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Cross-sectional survey of cat handling practices in veterinary clinics throughout Canada and the United States

Carly M. Moody1Department of Population Medicine, Ontario Veterinary College, University of Guelph, Guelph, ON N1G 2W1, Canada.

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Cate E. Dewey1Department of Population Medicine, Ontario Veterinary College, University of Guelph, Guelph, ON N1G 2W1, Canada.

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Lee Niel1Department of Population Medicine, Ontario Veterinary College, University of Guelph, Guelph, ON N1G 2W1, Canada.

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Abstract

OBJECTIVE

To assess handling techniques commonly used during routine examinations and procedures used for calm, fearful, and aggressive cats by veterinarians and nonveterinarian staff at Canadian and US veterinary practices and to evaluate demographic factors associated with those handling techniques.

SAMPLE

310 veterinarians and 944 nonveterinarians who handle cats at Canadian and US veterinary practices.

PROCEDURES

An online questionnaire was developed to evaluate respondent demographics and use of common cat handling practices and techniques. A snowball sampling method was used to send a link to the questionnaire to members of Canadian and US veterinary-affiliated groups. Descriptive statistics were generated; logistic regression was used to identify demographic factors associated with the use of minimal and full-body restraint with scruffing during routine examination and procedures for fearful and aggressive cats.

RESULTS

Full-body restraint was used to handle cats of all demeanors, although its frequency of use was greatest for fearful and aggressive cats. Veterinarians and nonveterinarians who graduated from veterinary training programs before 2006 were less likely to use full-body restraint for cats of all demeanors, compared with nonveterinarians who did not graduate or graduated between 2006 and 2015. Other factors associated with decreased use of full-body restraint included working at an American Association of Feline Practitioners-certified practice and working at a Canadian practice.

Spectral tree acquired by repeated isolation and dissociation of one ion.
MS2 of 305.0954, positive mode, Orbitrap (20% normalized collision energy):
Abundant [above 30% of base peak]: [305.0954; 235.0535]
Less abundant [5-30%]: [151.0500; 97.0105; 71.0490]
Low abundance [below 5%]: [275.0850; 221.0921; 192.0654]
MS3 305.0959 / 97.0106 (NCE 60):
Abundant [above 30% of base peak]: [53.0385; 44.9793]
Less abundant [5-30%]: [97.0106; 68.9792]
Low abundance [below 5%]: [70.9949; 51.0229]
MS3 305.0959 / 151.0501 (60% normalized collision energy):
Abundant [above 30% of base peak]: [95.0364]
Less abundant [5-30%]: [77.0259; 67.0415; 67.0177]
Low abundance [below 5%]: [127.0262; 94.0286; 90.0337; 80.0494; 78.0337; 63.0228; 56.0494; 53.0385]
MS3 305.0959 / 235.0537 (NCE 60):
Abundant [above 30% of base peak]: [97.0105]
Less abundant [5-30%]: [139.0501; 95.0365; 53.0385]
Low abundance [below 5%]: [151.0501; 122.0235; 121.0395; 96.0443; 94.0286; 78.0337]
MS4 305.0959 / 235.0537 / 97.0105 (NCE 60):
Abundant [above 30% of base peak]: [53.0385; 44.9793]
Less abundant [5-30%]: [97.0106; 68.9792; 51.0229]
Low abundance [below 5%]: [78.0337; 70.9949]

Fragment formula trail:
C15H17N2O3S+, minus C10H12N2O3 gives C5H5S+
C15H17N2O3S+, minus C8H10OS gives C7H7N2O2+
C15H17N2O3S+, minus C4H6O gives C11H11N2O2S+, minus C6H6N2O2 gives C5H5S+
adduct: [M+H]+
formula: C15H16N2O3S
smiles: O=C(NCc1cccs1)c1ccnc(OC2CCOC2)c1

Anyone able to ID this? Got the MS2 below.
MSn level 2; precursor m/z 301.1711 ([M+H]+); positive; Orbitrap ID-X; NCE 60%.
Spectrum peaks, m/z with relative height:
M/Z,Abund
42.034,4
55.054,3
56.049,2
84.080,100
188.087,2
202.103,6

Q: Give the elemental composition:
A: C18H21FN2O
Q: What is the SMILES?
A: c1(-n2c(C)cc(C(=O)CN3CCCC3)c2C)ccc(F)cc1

CONCLUSIONS AND CLINICAL RELEVANCE

Results suggested that full-body restraint is commonly used to handle cats. Further research is necessary to determine whether current handling recommendations are effective in decreasing stress for cats during veterinary visits.

Abstract

OBJECTIVE

To assess handling techniques commonly used during routine examinations and procedures used for calm, fearful, and aggressive cats by veterinarians and nonveterinarian staff at Canadian and US veterinary practices and to evaluate demographic factors associated with those handling techniques.

SAMPLE

310 veterinarians and 944 nonveterinarians who handle cats at Canadian and US veterinary practices.

PROCEDURES

An online questionnaire was developed to evaluate respondent demographics and use of common cat handling practices and techniques. A snowball sampling method was used to send a link to the questionnaire to members of Canadian and US veterinary-affiliated groups. Descriptive statistics were generated; logistic regression was used to identify demographic factors associated with the use of minimal and full-body restraint with scruffing during routine examination and procedures for fearful and aggressive cats.

RESULTS

Full-body restraint was used to handle cats of all demeanors, although its frequency of use was greatest for fearful and aggressive cats. Veterinarians and nonveterinarians who graduated from veterinary training programs before 2006 were less likely to use full-body restraint for cats of all demeanors, compared with nonveterinarians who did not graduate or graduated between 2006 and 2015. Other factors associated with decreased use of full-body restraint included working at an American Association of Feline Practitioners-certified practice and working at a Canadian practice.

CONCLUSIONS AND CLINICAL RELEVANCE

Results suggested that full-body restraint is commonly used to handle cats. Further research is necessary to determine whether current handling recommendations are effective in decreasing stress for cats during veterinary visits.

Supplementary Materials

    • Supplementary Appendix s1 (PDF 98 kb)

Contributor Notes

Dr. Moody's present address is Global Animal Welfare and Training, Charles River Laboratories, Senneville, QC H9X 3R3, Canada.

Dr. Dewey's present address is the Office of Academic Affairs, Ontario Veterinary College, University of Guelph, Guelph, ON N1G 2W1, Canada.

Address correspondence to Dr. Niel (niell@uoguelph.ca).